Monday, August 04, 2008

Infant Mortality Comparisons.

That I'm not a fan of socialized medicine probably doesn't come as much of a surprise to the readers of this blog. While I don't want to get into a big debate about the pros and cons of government run health care per se (that's a post for another day) I did want to draw attention to this article that the wife emailed me last night.

One of the long standing arguments in favor of government run health care is that certain populations within a society gain access to medical services that they wouldn't get in a private model (I should mention as an aside that the United States emphatically does NOT have a private health care system but rather a mixed one of private and public providers each of whom service patients based on various criteria ranging from ability to pay to it's converse-need.). Whether that's really true or not is I think more open to debate than people realize. For every American twentysomething who didn't get health insurance and now finds themselves with a crippling illness there is a European who can't get a kidney transplant unless they fly to America for one and pay for it themselves. For fans of government run health care, this sort of thing tends to be rather embarrassing. So much for the government taking care of your health care needs in exchange for all those high taxes.

One thing that socialized medicine did do indisputably well though, was was combating infant mortality...or so it seemed. I vividly remember being taught as a child in the 1970's and 80's that countries with government run health care systems had much lower rates of infant mortality than the United States. Supposedly the difference was caused by greater foreign emphasis on low-cost prenatal care given away freely by the state as opposed to the more American approach of throwing lots of money at someone who was already sick. While one model might be better or worse for an individual depending on their circumstances, in the aggregate the statistics indicated that that the socialized medicine model was better for society.

The problem is that none of it is true.

Each country calculates infant mortality statistics their own way. As a result you're lucky if you wind up comparing things as similar as apples and oranges. In the United States we count babies as "live births" if they show any sign of life whatsoever (breathing, heartbeats, movement) and any subsequent deaths are counted. Not so elsewhere. Most other countries don't consider babies below a certain weight or size as viable (and thus outside the sample for infant mortality statistics). Not only does this distort comparisons of health care systems, but there is reason to believe that it undermines incentives to save premature infants.

Socialized medicine may have some strong arguments in it's favor, but quality of care isn't one of them. It defies reason to believe that the vast sums spent by this country account for nothing. Couple that with a healthy fear of screwing up thanks to America's tort lawyers and the notion that our doctors and nurses are being outperformed by a bunch of europeans who have an incentive structure for workplace excellence comparable to the one we see in action at the Department of Motor Vehicles becomes laughable.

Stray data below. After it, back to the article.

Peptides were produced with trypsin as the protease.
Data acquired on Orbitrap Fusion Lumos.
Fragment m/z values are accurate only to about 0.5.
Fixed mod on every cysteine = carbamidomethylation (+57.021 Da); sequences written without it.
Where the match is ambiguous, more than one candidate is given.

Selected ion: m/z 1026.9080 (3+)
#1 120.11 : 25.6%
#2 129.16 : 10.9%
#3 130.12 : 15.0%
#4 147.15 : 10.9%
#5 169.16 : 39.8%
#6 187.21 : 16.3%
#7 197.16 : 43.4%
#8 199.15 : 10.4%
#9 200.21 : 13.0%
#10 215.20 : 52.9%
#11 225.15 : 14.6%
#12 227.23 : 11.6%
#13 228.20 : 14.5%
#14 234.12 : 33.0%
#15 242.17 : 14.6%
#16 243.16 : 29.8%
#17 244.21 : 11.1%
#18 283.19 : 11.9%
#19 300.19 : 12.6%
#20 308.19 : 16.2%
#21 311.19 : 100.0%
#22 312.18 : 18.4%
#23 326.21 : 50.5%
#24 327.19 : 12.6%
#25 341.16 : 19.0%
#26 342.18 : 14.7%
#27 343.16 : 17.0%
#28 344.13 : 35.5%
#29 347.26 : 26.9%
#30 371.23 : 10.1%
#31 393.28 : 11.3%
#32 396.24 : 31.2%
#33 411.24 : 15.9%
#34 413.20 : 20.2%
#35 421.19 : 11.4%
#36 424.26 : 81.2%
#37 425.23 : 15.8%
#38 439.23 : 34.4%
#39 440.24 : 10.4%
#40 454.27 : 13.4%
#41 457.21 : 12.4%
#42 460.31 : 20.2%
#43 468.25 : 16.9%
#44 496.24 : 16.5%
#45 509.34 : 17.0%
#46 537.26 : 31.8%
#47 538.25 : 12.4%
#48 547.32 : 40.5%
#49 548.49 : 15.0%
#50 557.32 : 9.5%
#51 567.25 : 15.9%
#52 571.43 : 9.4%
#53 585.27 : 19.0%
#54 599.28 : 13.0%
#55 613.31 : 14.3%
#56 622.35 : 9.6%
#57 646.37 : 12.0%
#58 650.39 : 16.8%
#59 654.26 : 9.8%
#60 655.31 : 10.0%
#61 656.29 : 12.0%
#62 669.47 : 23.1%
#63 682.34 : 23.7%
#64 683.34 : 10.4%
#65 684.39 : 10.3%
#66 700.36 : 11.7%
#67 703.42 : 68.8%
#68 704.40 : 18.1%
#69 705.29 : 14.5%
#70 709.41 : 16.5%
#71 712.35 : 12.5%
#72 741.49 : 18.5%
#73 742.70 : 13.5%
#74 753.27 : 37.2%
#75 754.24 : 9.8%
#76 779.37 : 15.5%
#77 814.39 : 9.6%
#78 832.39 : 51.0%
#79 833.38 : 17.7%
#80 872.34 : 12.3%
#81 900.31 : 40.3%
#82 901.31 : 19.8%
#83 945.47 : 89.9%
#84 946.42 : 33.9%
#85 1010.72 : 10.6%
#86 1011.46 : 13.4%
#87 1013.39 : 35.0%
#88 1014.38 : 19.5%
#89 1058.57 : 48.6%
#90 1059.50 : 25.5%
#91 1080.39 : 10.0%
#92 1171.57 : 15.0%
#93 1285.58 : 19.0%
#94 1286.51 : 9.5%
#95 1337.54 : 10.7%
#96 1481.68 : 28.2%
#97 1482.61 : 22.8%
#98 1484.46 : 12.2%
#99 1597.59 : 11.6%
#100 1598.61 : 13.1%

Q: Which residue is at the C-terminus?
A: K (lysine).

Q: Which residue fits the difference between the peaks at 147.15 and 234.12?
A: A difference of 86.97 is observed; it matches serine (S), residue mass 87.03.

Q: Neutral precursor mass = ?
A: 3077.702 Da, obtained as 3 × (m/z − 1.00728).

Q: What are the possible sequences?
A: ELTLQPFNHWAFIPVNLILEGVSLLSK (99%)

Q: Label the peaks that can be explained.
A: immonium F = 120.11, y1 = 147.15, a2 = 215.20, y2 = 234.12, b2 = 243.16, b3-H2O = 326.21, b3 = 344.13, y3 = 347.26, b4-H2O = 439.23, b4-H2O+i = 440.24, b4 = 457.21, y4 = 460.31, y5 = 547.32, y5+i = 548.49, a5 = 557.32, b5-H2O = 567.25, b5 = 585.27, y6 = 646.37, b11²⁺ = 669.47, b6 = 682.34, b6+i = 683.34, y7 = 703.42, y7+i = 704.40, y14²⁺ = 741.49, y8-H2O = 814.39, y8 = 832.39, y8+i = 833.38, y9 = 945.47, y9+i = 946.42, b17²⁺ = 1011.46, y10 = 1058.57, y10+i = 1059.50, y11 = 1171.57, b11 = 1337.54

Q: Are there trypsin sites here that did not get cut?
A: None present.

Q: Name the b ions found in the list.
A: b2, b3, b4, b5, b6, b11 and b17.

Harry Hook said...

There's a lot to commend both systems, but I was always led to believe that insurance fraud was a major problem concerning US healthcare. Here in the UK, we have our elected representatives to bugger things up. So, my advice is... wherever you are... stay healthy.

Mike Stajduhar said...

Fraud is definitely an issue but the the primary difficulty is that the people making treatment decisions are not the ones making payment decisions.

Imagine if autos were like health care. You, like most Americans have insurance so you go to the dealership to buy a new car. All you think you need is say a Ford...basic transportation but the dealer points out how much safer you'll be if you get the BMW. Besides your insurance will pay for why not? In fact if he doesn't recommend the BMW and you get injured because your car wasn't optimally safe he'll get sued. Needless to say this leads to a lot of folks wind up getting the BMW version of health care which leads to an inflationary spiral in insurance costs.

It didn't used to be this way. Before the Second World War (and for a good while after) most Americans paid for their health care expenses out of pocket much as you would a plumber or house painter. In addition, the prudent would acquire "Major Medical" insurance would would cover large unforeseen medical costs.

Just as WWII ushered in the National Health Service, the modern system in the U.S. is also a result of the war. From 1942-45 the U.S. had wage and price controls in an effort to limit wartime inflation. The top income tax rate was over 90% and there was a huge labor shortage. How then do you lure workers to to your shipyard as opposed to the aircraft factory on the other side of town?

Henry Kaiser was the first to figure it out. He realized that if he gave his employees non-financial benefits, most notably free babysitting and health care, he could steal workers from his rivals and build all those landing craft that the Marines made so famous at places like Iwo Jima. Thus the modern American system of employer provided health insurance was born. Interestingly the Kaiser's shipyard is long gone but the company he set up to run the health care part of the business Kaiser Permanente is still going strong.